Thursday, October 20, 2011

Night of the Bloody Apes

There are some titles destined to grab hold of ones imagination. Night of the Bloody Apes (1972) is a pretty standout example. Of course, it’s a bit misleading. Those of you picturing a marauding group of gore-soaked orangutans may come away disappointed. In fact, there’s only one ape, and he’s more of a man-made monster, really. But I’m getting ahead of myself.
Our plot begins with lovely Lucy, a female lucha libre wrestler. During a match she accidentally cracks her opponent’s skull open. Tough move. Being the sweet luchadora next door type, she’s real broken up about all this. The comatose wrestler is carted off to the hospital, where lurks Dr. Krallman, a madder-than-mad scientist.

Krallman’s son Julio is dying of leukemia. While this would make any parent desperate, most wouldn’t react by stealing a gorilla from the zoo. Yes, Krallman’s master plan is to give Julio the gorilla’s heart, thus curing him of cancer...well, it probably made perfect sense at the time. Unfortunately, it turns out that gorilla hearts are too powerful for the human system to handle, and Julio is transformed into a murderous man-beast! Not having much else to do, Julio splits and goes out on a killing spree.

Most of the movie is devoted to Julio escaping, being captured by dad and obsequious lackey Goyo, and escaping again. Lucy shows up to wrestle once in a while, but spends most of her time being irrelevant to the plot and taking showers. By the time Dr. Krallman has concocted a baffling, psuedoscientific plan to put Julio right again, things may already be...too late.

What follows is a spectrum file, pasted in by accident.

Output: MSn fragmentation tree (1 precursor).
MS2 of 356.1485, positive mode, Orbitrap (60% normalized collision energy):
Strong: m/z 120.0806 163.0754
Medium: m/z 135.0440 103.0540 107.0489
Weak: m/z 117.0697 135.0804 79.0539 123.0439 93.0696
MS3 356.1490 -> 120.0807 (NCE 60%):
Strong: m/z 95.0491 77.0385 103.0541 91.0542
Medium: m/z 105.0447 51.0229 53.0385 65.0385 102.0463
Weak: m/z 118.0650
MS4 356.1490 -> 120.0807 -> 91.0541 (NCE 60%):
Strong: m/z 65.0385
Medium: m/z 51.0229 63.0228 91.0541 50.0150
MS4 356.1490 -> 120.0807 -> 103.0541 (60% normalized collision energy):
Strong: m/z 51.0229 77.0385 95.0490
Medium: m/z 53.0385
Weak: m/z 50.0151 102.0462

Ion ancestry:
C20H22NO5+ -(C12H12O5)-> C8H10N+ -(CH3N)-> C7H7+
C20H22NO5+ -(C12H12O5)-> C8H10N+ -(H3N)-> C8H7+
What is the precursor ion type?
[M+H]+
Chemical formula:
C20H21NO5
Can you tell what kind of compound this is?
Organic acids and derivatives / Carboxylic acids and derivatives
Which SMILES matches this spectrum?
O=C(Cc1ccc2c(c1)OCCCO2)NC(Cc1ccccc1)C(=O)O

So what’s the gore score? Pretty darn good. Upping the quotient is the fact that actual footage of open heart surgery is used during the transplant scene. It’s hard to get more realistic than that! Julio’s killing sprees give us plenty of variety. Strangling, clawing, stabbing, scalping, decapitation...the kid does it all! Probably the best bit is when Julio is lurching down a street, only to turn casually and pop out a guy’s eyeball. Ouch.

That’s all well and good, but what about sex? Those of you who like their blood with a healthy side order of boobs will not be disappointed. Most of the T&A on display is all thanks to Julio. The cheeky man-beast has a habit of violently disrobing his female victims. “Screaming” and “Jiggling” are two words that apply to most of the female characters in this movie
There are a lot of little things to love about Apes. My own personal point of adoration is the fact that Julio is always clad in his pajama bottoms. Sort of takes away from that aura of menace, doesn’t it? It certainly makes him unique. I can’t think of any other monsters that go out to kill in their comfy sleepwear. 
The dubbing is another draw here. For one thing, the translation from Spanish is hopelessly awkward. If the idea of English syntax taking a brutal pounding appeals to you (you pervert), this is a movie you will not want to miss. The voice work is about what you’d expect. Hearing Dr. Krallman say “Prepare the gorilla” with all the gravitas of a trained Shakespearean is a genuine delight. So lets recap, shall we? Mad doctors. Cringing henchmen. Female Mexican wrestlers. An ape-man in his jammies. People, if I’m dreaming, please don’t wake me up.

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